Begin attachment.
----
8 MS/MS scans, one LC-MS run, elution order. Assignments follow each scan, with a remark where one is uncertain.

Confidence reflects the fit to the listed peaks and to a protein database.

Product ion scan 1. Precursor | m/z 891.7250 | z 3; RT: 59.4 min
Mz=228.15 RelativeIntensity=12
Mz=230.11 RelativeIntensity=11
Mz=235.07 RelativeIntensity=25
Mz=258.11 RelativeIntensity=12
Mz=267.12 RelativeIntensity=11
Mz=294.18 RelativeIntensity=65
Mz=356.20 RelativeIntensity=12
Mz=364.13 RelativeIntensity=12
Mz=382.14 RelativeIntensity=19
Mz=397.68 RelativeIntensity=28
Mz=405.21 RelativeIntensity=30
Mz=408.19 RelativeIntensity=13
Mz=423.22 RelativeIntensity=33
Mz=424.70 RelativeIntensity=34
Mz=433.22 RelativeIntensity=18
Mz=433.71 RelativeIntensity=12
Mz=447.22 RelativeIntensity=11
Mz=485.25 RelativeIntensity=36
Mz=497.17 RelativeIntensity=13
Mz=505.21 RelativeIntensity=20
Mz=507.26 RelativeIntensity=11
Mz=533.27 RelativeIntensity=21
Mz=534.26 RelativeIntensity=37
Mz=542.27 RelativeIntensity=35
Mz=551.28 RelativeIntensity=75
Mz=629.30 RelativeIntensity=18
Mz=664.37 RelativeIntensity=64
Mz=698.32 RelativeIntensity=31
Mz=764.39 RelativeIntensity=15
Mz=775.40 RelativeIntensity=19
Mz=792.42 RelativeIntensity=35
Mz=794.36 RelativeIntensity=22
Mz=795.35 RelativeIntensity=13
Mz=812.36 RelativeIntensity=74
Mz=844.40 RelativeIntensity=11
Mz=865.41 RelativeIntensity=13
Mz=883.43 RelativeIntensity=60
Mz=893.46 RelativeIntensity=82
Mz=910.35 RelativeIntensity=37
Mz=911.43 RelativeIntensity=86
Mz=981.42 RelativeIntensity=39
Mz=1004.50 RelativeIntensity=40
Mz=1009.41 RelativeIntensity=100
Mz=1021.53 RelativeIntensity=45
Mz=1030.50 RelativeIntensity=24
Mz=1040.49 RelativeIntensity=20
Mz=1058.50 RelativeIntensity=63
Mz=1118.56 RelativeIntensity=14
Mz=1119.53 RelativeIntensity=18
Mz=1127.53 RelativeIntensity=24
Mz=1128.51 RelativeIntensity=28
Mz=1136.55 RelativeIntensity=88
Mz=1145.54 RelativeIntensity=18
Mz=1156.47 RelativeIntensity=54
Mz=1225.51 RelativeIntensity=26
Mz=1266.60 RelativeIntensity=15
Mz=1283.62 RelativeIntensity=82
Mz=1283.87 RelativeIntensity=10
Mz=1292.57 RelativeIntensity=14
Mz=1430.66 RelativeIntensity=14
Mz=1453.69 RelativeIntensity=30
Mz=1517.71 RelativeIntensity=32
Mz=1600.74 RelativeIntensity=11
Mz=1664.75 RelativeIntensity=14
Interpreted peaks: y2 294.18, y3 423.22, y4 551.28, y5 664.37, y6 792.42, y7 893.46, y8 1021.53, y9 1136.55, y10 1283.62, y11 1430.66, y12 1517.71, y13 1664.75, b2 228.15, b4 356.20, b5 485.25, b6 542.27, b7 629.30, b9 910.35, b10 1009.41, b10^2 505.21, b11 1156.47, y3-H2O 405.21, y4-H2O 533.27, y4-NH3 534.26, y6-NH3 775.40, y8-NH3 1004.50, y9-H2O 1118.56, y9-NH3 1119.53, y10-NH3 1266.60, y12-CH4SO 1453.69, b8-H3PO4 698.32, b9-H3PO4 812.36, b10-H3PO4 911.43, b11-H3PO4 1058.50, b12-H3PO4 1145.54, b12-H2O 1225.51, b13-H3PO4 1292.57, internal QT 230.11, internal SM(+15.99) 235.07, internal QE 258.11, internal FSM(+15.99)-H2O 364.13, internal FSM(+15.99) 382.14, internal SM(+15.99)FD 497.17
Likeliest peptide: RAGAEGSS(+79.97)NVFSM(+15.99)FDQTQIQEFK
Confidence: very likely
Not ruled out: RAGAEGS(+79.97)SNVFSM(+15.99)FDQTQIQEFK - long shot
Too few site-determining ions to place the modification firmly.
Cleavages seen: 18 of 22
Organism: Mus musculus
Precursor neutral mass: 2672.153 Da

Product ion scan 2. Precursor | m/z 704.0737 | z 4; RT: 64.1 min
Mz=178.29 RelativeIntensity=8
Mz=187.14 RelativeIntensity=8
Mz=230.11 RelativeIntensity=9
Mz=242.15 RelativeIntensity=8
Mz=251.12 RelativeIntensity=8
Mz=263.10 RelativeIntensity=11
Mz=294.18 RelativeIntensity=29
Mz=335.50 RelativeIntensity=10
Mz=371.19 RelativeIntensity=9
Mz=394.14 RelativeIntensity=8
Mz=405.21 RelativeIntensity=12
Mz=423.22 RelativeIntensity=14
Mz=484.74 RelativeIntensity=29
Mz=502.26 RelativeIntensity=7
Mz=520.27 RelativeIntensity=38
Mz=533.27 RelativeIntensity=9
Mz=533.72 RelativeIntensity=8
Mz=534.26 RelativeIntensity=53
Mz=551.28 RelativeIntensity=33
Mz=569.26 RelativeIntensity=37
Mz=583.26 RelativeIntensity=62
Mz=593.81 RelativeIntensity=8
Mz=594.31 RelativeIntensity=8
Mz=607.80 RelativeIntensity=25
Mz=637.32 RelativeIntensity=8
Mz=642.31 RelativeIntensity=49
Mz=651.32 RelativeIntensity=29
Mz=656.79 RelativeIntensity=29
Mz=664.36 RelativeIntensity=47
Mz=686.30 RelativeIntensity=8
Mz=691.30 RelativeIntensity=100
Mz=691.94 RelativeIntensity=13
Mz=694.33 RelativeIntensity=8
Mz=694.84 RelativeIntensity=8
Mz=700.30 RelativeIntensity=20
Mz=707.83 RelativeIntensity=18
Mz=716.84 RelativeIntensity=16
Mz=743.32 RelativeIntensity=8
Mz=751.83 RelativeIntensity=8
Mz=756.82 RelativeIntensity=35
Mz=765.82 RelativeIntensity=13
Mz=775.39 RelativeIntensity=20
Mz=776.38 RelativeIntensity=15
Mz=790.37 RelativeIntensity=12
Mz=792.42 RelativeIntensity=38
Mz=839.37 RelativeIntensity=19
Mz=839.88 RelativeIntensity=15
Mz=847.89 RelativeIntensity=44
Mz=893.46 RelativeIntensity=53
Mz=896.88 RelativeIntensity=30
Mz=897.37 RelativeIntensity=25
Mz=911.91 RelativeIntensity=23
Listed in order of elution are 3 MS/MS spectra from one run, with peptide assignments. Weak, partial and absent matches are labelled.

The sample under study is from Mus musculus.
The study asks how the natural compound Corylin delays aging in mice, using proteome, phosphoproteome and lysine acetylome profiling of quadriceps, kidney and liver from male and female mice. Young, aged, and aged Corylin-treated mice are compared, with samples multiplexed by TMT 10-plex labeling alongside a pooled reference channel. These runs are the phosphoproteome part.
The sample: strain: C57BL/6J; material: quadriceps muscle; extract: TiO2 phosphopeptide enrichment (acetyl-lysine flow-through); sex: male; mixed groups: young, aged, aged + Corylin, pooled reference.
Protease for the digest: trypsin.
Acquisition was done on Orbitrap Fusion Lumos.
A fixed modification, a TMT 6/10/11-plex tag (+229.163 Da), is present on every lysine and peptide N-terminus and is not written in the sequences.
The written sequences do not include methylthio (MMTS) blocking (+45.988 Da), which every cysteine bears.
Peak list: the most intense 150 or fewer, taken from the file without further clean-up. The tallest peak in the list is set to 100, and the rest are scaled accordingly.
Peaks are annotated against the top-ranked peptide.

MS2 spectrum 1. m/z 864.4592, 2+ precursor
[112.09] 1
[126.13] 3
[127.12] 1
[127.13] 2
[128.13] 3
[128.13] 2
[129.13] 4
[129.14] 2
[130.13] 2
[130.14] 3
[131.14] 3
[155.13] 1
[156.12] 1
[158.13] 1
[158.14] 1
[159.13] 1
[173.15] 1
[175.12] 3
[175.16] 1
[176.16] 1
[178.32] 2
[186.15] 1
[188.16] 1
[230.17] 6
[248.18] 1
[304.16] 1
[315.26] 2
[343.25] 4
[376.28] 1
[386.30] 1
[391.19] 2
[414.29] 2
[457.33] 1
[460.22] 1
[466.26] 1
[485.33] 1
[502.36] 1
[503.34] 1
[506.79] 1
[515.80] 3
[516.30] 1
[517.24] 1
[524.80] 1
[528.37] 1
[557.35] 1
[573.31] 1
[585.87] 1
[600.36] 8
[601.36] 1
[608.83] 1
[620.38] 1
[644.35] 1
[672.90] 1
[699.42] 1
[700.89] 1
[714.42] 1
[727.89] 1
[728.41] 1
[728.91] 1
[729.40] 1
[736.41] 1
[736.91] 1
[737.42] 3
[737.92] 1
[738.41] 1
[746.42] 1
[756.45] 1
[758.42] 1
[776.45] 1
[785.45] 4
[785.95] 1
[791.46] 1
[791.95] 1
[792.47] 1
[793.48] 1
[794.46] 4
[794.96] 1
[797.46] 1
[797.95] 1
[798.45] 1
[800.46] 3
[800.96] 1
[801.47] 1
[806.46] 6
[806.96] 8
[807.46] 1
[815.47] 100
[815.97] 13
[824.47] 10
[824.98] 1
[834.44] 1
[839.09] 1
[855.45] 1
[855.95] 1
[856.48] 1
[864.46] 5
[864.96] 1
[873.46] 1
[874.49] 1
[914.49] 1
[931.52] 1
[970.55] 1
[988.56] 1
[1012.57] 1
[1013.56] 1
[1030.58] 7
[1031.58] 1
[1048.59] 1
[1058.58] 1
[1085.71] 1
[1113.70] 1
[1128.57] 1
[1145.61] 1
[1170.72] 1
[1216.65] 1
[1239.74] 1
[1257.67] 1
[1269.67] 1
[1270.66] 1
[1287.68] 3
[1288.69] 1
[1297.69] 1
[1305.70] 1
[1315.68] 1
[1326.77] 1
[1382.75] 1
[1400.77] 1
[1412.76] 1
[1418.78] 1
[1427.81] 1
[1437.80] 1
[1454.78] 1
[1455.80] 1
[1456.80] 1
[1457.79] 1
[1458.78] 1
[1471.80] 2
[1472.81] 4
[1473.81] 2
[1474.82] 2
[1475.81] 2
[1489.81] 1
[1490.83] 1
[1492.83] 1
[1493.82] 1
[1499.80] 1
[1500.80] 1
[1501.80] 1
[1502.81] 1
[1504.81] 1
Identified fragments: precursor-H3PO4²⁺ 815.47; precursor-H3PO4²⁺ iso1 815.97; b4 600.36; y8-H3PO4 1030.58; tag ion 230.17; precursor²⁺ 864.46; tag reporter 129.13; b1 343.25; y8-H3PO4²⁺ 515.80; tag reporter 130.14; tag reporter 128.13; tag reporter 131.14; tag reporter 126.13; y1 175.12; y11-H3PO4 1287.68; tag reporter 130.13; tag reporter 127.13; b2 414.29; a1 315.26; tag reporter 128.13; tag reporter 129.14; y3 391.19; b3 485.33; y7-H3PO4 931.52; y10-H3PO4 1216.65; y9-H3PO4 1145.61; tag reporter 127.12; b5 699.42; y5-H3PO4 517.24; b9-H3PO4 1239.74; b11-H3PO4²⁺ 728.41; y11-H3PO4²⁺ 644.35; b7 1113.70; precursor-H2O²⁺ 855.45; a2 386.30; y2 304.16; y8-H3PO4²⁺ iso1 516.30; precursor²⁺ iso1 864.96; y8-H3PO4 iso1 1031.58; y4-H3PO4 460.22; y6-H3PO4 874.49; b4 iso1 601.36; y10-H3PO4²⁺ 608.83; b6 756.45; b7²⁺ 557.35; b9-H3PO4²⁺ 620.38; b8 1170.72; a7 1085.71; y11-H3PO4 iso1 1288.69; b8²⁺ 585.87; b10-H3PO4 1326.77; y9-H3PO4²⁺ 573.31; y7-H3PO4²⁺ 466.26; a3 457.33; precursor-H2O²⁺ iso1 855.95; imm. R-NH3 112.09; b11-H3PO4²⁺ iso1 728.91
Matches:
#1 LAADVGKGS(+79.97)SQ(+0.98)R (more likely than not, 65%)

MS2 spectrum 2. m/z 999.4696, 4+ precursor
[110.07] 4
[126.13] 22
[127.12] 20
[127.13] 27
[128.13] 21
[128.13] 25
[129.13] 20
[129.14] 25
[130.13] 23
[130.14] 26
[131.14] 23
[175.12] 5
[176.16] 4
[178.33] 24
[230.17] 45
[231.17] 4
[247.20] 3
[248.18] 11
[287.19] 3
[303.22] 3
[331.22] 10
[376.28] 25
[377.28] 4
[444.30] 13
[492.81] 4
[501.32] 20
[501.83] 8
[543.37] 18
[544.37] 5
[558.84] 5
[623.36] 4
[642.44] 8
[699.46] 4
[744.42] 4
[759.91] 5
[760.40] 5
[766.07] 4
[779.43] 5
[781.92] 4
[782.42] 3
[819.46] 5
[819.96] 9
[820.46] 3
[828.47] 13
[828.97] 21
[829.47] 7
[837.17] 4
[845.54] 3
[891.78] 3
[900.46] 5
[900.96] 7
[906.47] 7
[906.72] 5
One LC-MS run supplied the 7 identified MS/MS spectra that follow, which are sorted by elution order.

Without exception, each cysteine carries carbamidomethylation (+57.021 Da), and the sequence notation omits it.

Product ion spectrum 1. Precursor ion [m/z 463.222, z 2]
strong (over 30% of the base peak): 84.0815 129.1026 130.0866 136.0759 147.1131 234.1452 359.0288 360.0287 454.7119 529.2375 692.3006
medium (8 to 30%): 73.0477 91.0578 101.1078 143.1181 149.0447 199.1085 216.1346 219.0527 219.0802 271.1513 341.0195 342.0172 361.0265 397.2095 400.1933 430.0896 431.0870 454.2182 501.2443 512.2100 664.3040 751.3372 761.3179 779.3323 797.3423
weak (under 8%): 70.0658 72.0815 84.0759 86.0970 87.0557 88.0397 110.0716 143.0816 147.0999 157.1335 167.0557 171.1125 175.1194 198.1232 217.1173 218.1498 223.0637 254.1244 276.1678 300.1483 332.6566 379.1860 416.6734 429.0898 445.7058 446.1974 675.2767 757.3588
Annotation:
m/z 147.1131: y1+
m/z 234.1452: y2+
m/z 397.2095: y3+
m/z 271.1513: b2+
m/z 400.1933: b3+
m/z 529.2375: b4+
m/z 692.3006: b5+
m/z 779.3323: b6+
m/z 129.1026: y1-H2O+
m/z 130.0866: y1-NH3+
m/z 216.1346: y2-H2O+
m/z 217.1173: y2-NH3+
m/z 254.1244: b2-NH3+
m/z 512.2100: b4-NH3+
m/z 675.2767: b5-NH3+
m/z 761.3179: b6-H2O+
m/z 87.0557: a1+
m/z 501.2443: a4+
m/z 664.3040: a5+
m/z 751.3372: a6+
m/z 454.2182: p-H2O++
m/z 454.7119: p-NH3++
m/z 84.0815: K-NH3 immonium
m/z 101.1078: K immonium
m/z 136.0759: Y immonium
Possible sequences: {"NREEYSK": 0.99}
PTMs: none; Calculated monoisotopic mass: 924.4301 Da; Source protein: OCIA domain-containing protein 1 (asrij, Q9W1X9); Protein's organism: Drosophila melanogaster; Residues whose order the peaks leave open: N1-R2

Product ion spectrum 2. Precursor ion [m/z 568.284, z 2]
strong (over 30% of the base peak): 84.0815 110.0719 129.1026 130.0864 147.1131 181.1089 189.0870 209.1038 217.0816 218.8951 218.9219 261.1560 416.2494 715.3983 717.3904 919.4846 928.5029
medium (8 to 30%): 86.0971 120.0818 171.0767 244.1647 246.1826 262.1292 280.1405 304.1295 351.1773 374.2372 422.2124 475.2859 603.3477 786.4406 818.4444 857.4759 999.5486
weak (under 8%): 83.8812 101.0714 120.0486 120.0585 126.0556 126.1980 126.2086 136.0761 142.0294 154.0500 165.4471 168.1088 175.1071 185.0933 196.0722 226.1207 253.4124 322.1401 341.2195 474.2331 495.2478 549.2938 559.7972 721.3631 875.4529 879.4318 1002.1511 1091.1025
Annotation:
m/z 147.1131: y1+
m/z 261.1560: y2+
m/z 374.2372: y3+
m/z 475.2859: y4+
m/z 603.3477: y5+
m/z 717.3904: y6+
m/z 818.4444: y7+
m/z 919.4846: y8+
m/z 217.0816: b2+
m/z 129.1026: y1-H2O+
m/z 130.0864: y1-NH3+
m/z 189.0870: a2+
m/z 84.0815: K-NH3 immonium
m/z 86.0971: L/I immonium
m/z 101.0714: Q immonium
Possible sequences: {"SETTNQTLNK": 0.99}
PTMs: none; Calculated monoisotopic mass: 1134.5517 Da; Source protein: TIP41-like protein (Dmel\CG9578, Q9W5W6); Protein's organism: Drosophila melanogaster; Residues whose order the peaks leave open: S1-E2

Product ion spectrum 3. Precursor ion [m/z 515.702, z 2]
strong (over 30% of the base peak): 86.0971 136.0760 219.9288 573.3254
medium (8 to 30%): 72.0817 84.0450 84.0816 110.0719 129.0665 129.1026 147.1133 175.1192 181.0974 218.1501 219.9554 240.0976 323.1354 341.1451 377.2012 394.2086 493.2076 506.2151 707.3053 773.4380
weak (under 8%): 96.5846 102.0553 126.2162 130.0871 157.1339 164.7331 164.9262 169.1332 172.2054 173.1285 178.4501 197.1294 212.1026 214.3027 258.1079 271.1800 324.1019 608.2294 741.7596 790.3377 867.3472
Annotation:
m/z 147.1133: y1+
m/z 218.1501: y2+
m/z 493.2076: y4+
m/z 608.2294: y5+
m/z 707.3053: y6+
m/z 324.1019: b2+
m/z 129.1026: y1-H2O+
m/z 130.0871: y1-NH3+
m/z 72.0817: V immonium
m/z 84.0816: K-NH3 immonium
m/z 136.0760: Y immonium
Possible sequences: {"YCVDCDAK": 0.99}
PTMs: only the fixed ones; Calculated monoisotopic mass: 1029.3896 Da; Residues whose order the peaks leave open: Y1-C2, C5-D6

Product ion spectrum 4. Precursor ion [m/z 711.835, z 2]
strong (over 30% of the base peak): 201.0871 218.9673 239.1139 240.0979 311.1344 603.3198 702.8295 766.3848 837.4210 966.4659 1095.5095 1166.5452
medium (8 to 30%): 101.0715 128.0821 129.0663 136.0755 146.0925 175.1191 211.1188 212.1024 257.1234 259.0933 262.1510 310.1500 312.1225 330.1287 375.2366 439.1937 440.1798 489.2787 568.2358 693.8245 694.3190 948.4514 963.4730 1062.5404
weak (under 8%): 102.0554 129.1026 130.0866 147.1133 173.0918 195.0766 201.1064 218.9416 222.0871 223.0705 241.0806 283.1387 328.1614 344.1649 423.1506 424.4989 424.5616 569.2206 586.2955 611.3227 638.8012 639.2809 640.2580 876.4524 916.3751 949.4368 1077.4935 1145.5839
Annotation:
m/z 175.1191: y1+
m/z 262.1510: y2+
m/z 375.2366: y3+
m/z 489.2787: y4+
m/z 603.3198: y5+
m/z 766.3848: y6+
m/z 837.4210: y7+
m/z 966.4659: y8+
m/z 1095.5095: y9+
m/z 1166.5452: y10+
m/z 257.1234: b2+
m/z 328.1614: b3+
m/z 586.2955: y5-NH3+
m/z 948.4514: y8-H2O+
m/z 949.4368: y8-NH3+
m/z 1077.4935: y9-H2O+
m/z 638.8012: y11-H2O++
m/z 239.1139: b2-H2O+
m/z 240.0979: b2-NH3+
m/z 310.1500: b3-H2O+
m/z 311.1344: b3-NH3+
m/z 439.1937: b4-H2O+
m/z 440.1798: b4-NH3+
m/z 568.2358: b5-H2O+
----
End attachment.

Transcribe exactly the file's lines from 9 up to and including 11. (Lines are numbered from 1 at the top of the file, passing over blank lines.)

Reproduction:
Mz=294.18 RelativeIntensity=65
Mz=356.20 RelativeIntensity=12
Mz=364.13 RelativeIntensity=12